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The Effect of Space in Plant-Animal Mutualistic Networks: Insights from a Simulation Study
Juan M. Morales and Diego P. Vázquez
Vol. 117, No. 9 (Sep., 2008), pp. 1362-1370
Stable URL: http://www.jstor.org/stable/40235531
Page Count: 9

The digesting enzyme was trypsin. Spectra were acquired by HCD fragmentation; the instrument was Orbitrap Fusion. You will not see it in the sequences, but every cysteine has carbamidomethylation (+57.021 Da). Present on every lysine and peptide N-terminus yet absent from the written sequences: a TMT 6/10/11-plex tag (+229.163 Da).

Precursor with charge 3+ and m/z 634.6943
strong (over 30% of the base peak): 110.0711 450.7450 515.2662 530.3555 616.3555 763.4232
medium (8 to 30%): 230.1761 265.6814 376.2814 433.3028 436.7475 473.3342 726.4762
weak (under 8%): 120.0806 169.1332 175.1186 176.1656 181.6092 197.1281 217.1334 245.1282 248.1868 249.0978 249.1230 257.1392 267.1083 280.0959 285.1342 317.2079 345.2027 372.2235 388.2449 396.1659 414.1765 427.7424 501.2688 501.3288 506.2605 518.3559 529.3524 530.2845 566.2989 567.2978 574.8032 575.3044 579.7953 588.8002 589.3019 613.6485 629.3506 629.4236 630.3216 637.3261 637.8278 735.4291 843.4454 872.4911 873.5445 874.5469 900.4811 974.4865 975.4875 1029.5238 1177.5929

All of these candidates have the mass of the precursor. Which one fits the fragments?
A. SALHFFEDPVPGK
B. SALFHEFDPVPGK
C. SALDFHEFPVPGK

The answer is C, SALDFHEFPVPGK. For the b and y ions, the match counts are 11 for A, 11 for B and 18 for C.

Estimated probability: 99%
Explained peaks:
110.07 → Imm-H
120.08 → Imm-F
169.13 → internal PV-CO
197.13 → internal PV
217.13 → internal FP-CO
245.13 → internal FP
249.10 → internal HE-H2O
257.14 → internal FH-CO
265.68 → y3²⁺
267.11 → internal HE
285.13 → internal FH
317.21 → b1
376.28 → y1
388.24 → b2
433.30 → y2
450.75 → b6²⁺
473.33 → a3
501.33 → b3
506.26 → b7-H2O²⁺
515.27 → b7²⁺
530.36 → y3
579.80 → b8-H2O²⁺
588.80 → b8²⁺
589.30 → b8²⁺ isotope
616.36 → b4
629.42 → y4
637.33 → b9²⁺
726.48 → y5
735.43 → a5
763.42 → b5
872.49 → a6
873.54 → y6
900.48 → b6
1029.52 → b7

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The topology of plant-animal mutualistic networks has the potential to determine the ecological and evolutionary dynamics of interacting species. Many mechanisms have been proposed as explanations of observed network patterns; however, the fact that plant-animal interactions are inherendy spatial has so far been ignored. Using a simulation model of frugivorous birds foraging in spatially explicit landscapes we evaluated how plant distribution and the scale of bird movement decisions influenced species interaction probabilities and the resulting network properties. Spatial aggregation and limited animal mobility restricted encounter probabilities, so that the distribution of animal visits per plant deviated strongly from the binomial distribution expected for a well-mixed system. Lack of mixing in turn resulted in a strong decrease in network connectance, a weak decrease in nestedness, stronger interactions, greater strength asymmetry and the unexpected presence/absence of some interactions. Our results suggest that spatial processes may contribute substantially to structure plant-animal mutualistic networks.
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